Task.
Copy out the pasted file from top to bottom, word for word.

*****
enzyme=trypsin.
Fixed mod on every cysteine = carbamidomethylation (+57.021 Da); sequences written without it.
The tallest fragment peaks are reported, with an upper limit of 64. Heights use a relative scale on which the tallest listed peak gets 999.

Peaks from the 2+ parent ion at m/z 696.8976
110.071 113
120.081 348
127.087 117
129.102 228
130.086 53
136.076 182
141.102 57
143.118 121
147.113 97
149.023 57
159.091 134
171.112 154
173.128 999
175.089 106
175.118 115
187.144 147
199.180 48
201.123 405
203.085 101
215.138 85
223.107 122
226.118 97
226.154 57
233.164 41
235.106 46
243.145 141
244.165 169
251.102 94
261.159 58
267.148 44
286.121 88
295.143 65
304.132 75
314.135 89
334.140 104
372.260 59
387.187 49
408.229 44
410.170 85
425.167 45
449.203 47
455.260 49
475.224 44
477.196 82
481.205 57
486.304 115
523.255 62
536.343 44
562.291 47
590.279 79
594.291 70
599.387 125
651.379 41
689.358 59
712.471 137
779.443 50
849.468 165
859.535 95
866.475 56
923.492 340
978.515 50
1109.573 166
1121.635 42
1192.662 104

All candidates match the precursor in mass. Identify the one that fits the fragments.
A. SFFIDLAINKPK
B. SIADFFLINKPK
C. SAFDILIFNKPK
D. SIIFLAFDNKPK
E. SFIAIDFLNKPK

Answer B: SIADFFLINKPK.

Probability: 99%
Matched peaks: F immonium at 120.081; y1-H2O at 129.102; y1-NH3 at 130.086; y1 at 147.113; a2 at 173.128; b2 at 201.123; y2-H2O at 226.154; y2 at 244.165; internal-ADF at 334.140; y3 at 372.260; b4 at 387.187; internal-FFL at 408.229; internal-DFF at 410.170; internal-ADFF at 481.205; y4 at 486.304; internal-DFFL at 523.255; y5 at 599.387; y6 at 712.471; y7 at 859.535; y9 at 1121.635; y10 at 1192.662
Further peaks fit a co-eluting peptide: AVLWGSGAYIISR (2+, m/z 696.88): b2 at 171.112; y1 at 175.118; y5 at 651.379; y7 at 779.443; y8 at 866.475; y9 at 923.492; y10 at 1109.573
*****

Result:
enzyme=trypsin.
Fixed mod on every cysteine = carbamidomethylation (+57.021 Da); sequences written without it.
The tallest fragment peaks are reported, with an upper limit of 64. Heights use a relative scale on which the tallest listed peak gets 999.

Peaks from the 2+ parent ion at m/z 696.8976
110.071 113
120.081 348
127.087 117
129.102 228
130.086 53
136.076 182
141.102 57
143.118 121
147.113 97
149.023 57
159.091 134
171.112 154
173.128 999
175.089 106
175.118 115
187.144 147
199.180 48
201.123 405
203.085 101
215.138 85
223.107 122
226.118 97
226.154 57
233.164 41
235.106 46
243.145 141
244.165 169
251.102 94
261.159 58
267.148 44
286.121 88
295.143 65
304.132 75
314.135 89
334.140 104
372.260 59
387.187 49
408.229 44
410.170 85
425.167 45
449.203 47
455.260 49
475.224 44
477.196 82
481.205 57
486.304 115
523.255 62
536.343 44
562.291 47
590.279 79
594.291 70
599.387 125
651.379 41
689.358 59
712.471 137
779.443 50
849.468 165
859.535 95
866.475 56
923.492 340
978.515 50
1109.573 166
1121.635 42
1192.662 104

All candidates match the precursor in mass. Identify the one that fits the fragments.
A. SFFIDLAINKPK
B. SIADFFLINKPK
C. SAFDILIFNKPK
D. SIIFLAFDNKPK
E. SFIAIDFLNKPK

Answer B: SIADFFLINKPK.

Probability: 99%
Matched peaks: F immonium at 120.081; y1-H2O at 129.102; y1-NH3 at 130.086; y1 at 147.113; a2 at 173.128; b2 at 201.123; y2-H2O at 226.154; y2 at 244.165; internal-ADF at 334.140; y3 at 372.260; b4 at 387.187; internal-FFL at 408.229; internal-DFF at 410.170; internal-ADFF at 481.205; y4 at 486.304; internal-DFFL at 523.255; y5 at 599.387; y6 at 712.471; y7 at 859.535; y9 at 1121.635; y10 at 1192.662
Further peaks fit a co-eluting peptide: AVLWGSGAYIISR (2+, m/z 696.88): b2 at 171.112; y1 at 175.118; y5 at 651.379; y7 at 779.443; y8 at 866.475; y9 at 923.492; y10 at 1109.573